UPFINA's Mission: The pursuit of truth in finance and economics to form an unbiased view of current events in order to understand human action, its causes and effects. Read about our mission here.
Delinquency rates on credit cards are important because GDP is mostly driven by the consumer. If the consumer can’t borrow money to buy goods and services, a recession is in the cards. This is probably why the chart below has gone viral among the bearish investors.
The delinquency rate on credit card loans among banks not in the top 100 by asset size has been skyrocketing. It went from 3.81% in Q2 2017 to 5.73% in Q3. Although, this is from small banks. Some investors who haven’t done the research likely think this portends something terrible.
To determine if this has importance, let’s look at the results from the top 100 banks. As you can see from the chart below, the delinquency rate looks like it bottomed in Q2 2015 but is still very low.
The bottoming of the delinquency rate hasn’t meant much as it bottomed in Q4 1994 which was 6.5 years before the next recession and Q4 2005 which was 2 years before the next recession.
The top 4 banks have massive market share in America, so it’s not surprising to see the banks not in the top 100 have almost no effect on the overall number. As you can see, the total delinquency rate is 2.53%, meaning the small banks had an effect of 4 basis points on the total rate.
This type of grasping at straws to suggest a linear relationship between cause and effect in an effort to fit a narrative is the type of misinformation we try to fight against with our content. Although we often get criticism for either not being bearish enough or bullish enough, we have no agenda other than to understand the progression of events and to have a historically accurate view. It’s easy to find any statistic or chart that fits a narrative, but doesn’t serve any analytical value.
Does Savings Rate Portend Disaster?
Another chart which is often shared is the consumer savings rate. It has been declining for decades partially because interest rates have declined, forcing people into risk assets such as bonds and stocks. As of December 2017, it was at 2.4%. The chart below makes it look like the economy is about to go into a recession because of where the dotted lines are placed.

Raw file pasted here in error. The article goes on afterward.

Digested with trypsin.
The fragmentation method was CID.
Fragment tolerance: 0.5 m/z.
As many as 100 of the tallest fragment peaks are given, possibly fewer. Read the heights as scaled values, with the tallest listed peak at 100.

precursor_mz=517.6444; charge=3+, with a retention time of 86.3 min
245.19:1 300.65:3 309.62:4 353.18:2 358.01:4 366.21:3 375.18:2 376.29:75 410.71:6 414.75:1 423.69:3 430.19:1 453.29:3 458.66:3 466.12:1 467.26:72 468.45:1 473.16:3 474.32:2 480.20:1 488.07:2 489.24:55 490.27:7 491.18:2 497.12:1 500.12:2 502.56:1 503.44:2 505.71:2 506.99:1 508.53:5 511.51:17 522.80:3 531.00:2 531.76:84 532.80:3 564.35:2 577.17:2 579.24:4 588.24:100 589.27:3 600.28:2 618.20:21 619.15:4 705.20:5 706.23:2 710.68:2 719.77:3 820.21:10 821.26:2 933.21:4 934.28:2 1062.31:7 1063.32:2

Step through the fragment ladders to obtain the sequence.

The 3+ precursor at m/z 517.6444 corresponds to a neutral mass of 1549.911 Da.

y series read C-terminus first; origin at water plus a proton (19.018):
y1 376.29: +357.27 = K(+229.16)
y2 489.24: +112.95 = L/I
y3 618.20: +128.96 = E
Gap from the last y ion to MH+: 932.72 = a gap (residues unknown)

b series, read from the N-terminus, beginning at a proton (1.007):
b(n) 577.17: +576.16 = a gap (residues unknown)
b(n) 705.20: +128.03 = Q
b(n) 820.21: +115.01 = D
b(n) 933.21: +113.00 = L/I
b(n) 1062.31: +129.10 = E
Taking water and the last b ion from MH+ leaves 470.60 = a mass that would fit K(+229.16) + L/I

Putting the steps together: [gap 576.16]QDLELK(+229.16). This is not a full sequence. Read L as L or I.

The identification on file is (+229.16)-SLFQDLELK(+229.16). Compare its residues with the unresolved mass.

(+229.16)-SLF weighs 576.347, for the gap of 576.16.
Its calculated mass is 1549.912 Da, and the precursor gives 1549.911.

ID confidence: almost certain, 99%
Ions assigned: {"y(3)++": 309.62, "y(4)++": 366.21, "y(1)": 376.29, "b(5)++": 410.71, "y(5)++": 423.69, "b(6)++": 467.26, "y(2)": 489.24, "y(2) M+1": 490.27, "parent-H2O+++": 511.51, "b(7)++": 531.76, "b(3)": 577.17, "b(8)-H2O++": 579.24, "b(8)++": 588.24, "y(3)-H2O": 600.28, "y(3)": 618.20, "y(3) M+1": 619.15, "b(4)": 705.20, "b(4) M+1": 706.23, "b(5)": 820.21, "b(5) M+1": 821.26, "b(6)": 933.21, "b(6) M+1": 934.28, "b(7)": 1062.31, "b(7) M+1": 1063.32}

However, it’s important to recognize that a declining savings rate occurs primarily when the economy is doing well, suggesting that retail investors are optimistic and credit is flowing. However, this can also be viewed as a reverse indicator of what not to do. While the economy is performing well its important to increase savings, not decrease them, in preparation for what happens every single business cycle, a recession. Consumers only increase their savings rate after economic tragedy has struck, often time too late.
As you can see from the chart below, the 4 week moving average of the jobless claims is at 244,500 which implies the labor market is strong.
As you may have noticed, new cycle lows in jobless claims are achieved prior to a recession, however this does not indicate causation. This cycle has seen the jobless claims fall below the troughs of the prior 4 cycles. Too much good news doesn’t mean bad news is coming. There needs to be a negative catalyst. Strong jobs reports and high consumer confidence reports occur before recessions, but happenstance doesn’t make for an adequate forecast.
Savings Not Needed Yet
The savings rate is down since the beginning of the cycle partially because household net worth has been exploding with the increase in risk assets, particularly stocks. As you can see from the chart below, the net worth as a percentage of disposable income is at 670%.
The inverted percentage has tracked the savings rate well historically. People think it’s less necessary to put money away in their 401K when the stock market is up 20% per year. This rationale only works when the economy is on the upswing. When asset prices fall, the savings rate increases to make up for the losses. The best idea is obviously to sell assets at the peak and save extra money to put in the market when it declines, but the aggregate cannot follow that plan. It’s also easier said than done. Just like how the good jobless claims and low savings rate don’t mean a downturn is coming until they reverse, the high net worth to disposable income ratio doesn’t indicate whether how to time the reversal in the trend, only that we are in the latter stages of the cycle, not in the beginning of it.
Consumers Leverage Up
While this business cycle had seen consumers take out less mortgage debt than last cycle, they have taken out more credit card debt. The consumer always levers up during expansions and de-levers during recessions. As you can see from the chart below, the consumer credit is up by the most in 16 years. Revolving credit (credit cards) was up $11.2 billion in November which was an annualized increase of 13.3%.
The non-revolving credit (auto loans, and student loans) was up $16.8 billion in November which was a 7.2% annualized increase. The chart showing delinquencies increasing described the situation the exact opposite of reality. The desire for loans is increasing because the financial conditions are loose. The consumer is still levering up. The deleveraging which occurs after delinquencies start to increase hasn’t occurred yet. We’re towards the end of the cycle, not in a recession or very close to one.
It’s easy to share information without thinking which is why the type of fruitless charts we’ve discussed in this article get shared. Linear thinking, when evaluating a complex system, only forces you to make significant mistakes which ultimately result in losses.
If you are interested in more objective content, subscribe to our free email newsletter on upfina.com.
Have comments? Join the conversation with us on Twitter.